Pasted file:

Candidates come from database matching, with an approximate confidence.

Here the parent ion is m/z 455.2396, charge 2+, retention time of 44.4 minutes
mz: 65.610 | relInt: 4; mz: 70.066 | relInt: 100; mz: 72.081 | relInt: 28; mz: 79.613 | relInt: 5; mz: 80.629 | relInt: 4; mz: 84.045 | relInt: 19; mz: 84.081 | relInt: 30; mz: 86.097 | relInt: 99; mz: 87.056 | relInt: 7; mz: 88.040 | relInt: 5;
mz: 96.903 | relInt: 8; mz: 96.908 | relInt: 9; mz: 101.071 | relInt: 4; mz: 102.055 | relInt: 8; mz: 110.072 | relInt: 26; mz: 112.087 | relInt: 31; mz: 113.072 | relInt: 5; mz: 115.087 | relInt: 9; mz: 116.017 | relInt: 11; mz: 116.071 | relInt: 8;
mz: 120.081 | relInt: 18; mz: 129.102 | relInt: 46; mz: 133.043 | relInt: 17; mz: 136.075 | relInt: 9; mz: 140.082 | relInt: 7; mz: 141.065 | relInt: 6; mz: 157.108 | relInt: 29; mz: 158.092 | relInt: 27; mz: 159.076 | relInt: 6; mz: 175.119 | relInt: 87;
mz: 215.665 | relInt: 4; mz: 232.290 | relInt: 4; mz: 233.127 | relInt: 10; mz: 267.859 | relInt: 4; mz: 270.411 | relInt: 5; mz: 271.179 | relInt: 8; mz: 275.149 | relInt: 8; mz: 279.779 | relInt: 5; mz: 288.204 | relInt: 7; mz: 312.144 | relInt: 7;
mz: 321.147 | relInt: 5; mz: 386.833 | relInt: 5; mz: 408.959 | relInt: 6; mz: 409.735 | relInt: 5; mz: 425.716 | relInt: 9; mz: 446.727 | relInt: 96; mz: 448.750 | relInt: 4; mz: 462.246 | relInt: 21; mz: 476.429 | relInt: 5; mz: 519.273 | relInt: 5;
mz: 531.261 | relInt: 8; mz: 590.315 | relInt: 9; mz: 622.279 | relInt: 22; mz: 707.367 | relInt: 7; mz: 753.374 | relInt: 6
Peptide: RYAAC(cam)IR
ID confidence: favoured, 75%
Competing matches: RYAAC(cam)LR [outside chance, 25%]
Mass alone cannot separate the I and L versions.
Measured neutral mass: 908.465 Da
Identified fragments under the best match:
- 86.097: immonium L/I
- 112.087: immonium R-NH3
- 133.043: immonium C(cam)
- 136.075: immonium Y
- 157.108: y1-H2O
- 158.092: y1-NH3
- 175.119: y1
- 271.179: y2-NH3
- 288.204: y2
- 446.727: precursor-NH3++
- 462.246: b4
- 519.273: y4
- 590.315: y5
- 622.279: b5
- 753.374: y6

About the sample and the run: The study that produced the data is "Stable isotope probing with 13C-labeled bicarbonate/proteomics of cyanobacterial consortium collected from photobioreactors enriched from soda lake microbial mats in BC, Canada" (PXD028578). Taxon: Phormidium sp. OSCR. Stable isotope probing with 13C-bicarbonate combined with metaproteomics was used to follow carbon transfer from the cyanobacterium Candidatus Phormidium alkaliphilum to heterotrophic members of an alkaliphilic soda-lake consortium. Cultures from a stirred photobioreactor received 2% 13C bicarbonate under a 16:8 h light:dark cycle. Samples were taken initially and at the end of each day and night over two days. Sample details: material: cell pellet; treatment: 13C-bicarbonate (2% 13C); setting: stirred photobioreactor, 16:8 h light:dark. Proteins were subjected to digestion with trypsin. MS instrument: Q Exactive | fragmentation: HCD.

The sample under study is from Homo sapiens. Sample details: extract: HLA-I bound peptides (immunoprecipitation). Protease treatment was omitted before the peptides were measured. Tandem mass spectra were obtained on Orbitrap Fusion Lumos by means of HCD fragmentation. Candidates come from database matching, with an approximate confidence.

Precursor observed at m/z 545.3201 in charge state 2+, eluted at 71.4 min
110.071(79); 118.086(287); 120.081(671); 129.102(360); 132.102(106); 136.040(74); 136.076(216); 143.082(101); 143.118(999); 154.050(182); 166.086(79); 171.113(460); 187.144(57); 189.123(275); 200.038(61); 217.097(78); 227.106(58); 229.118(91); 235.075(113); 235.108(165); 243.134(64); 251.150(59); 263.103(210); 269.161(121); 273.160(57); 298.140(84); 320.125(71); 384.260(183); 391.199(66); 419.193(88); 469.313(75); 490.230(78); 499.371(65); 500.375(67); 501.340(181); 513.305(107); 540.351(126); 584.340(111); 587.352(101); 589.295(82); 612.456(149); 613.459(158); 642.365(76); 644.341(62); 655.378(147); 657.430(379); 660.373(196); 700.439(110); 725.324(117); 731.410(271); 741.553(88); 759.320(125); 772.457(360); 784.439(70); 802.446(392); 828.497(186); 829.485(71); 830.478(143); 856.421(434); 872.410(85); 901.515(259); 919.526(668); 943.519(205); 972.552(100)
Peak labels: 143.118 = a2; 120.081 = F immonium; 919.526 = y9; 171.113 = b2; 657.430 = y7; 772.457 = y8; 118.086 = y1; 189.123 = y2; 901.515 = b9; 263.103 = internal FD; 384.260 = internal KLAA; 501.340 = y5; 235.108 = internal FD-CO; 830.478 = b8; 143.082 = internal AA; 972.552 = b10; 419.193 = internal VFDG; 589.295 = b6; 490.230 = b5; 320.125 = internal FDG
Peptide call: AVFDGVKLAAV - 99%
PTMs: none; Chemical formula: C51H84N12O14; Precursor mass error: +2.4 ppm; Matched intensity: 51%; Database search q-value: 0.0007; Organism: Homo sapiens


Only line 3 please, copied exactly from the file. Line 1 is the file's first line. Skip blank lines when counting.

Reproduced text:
mz: 65.610 | relInt: 4; mz: 70.066 | relInt: 100; mz: 72.081 | relInt: 28; mz: 79.613 | relInt: 5; mz: 80.629 | relInt: 4; mz: 84.045 | relInt: 19; mz: 84.081 | relInt: 30; mz: 86.097 | relInt: 99; mz: 87.056 | relInt: 7; mz: 88.040 | relInt: 5;